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Need for a National Plan on Electrical Safety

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July 04, 2022

What is the issue?

While the significant growth of power infrastructure is commendable, there are many problems that the sector faces, electrical accidents being a tragic one.

What is the status of power sector in India?

India is the third-largest producer and second-largest consumer of electricity worldwide.

  • Status of power sector- India's power sector is one of the most diversified in the world with sources of power generation range from conventional sources to viable non-conventional sources.
  • India was ranked fourth in wind power, fifth in solar power and fourth in renewable power installed capacity, as of 2020.
  • India is the only country among the G20 nations that is on track to achieve the targets under the Paris Agreement.
  • Market size- The Government of India's focus on attaining 'Power for all' has accelerated capacity addition in the country.
  • As of January 2022, India's installed renewable energy represents 38.56% of the overall installed power capacity.
  • Investment- Total FDI inflow in the power sector accounts for 2.77% of the total FDI inflow in India.

The Central Electricity Authority (CEA) estimates India's power requirement to grow to reach 817 GW by 2030. The government plans to establish renewable energy capacity of 500 GW by 2030.

powersector

What are the problems in the electricity sector?

  • Electrical accidents- The increasing rate of electrical accidents is a problem that has not received sufficient attention of those who plan, regulate and operate the electricity sector.
  • As per the data from National Crime Records Bureau, the rate of deaths (per lakh population) due to electric shocks and fires has increased to 1.13 deaths per lakh population in 2020.
    • People who die due to electrical accidents- Over 90% of then are general public.
    • Geography- Most of the electrical accidents appear to be taking place in rural areas.
    • Electrical terms- Most accidents occur in the distribution system and at non-industrial consumer locations.
    • Fatalities- Most fatalities occur at distribution network (specifically 11 kV and Low-Tension systems) and Low-Tension consumer locations.
    • Immediate cause for accidents- Electrocution due to accidental contact with live conductors followed by electrical faults.
    • Other root causes- Poor design, construction, inadequate maintenance, inadequate protection systems and lack of safety awareness.
  • Resource allocation- National or State policies or programmes do not provide targets or specific resource allocation for safety.
  • In some cases where resource is allocated, it is under-utilised or a small portion is spent on staff for safety kits or training.

What is the issue in following the safety regulations?

  • There are safety regulations prepared by the Central Electricity Authority (CEA) which all electricity utilities are expected to follow but there is no mechanism to ensure that utilities are following them.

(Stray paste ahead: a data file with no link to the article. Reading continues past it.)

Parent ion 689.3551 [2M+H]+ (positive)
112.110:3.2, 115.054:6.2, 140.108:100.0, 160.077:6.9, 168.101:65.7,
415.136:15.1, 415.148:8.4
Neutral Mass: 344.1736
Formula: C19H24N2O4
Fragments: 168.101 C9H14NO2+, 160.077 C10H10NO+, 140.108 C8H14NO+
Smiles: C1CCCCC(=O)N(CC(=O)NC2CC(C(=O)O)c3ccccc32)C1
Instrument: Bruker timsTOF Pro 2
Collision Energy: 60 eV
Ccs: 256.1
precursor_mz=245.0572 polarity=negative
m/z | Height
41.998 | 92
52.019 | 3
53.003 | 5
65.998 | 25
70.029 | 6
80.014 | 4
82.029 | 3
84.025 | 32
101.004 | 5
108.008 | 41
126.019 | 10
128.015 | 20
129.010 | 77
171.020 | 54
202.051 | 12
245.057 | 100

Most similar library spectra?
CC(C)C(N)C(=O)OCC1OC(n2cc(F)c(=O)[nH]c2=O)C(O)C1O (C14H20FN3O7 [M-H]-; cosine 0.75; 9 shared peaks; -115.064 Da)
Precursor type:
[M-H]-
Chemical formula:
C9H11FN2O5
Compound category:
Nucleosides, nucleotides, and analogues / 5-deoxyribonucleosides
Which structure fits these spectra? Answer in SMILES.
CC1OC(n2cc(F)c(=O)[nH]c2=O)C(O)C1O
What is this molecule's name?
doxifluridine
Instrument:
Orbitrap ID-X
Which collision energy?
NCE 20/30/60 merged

• Distribution companies are expected to have safety officers and conduct periodic safety audits but they are not done because revenue collection and fault repairs are higher priorities for the companies.
  • Electrical inspectors in States are expected to approve connections, provide licences to electricians and conduct enquiries on accidents but they are heavily under-staffed.
  • As for safety professionals, their focus is on industrial safety, and not on safety aspects of the rural public.
  • Many well-meaning grass-root organisations focus on ensuring ex gratia for accident victims, not on accident prevention.

Central Electricity Authority (CEA) is an organization under Ministry of Power whose functions and duties of CEA are delineated under Section 73 of the Electricity Act, 2003.

What is the need of the hour?

  • Multi-stakeholder approach- Electricity safety is a public interest challenge, which can be met only through coordinated action involving all stakeholders.
  • Improved interventions- There is a need for better data collection, new safety aspects in national programmes, strengthening safety institutions, developing safety metric for distribution companies, involving public and professionals in safety initiatives and utilising technological innovations.
  • National plan on electrical safety- The need of the hour is a national programme to reduce electrical accidents in the distribution sector, with clear scope of work and sufficient resource allocation.
  • Targeted approach- States could identify districts which have reported high accidents in the past few years and chalk out a programme to reduce accidents.

References

  1. https://www.thehindu.com/opinion/op-ed/we-need-an-urgent-national-plan-on-electrical-safety/article65595122.ece
  2. https://www.ibef.org/industry/power-sector-india
  3. https://cea.nic.in/old/aboutus.html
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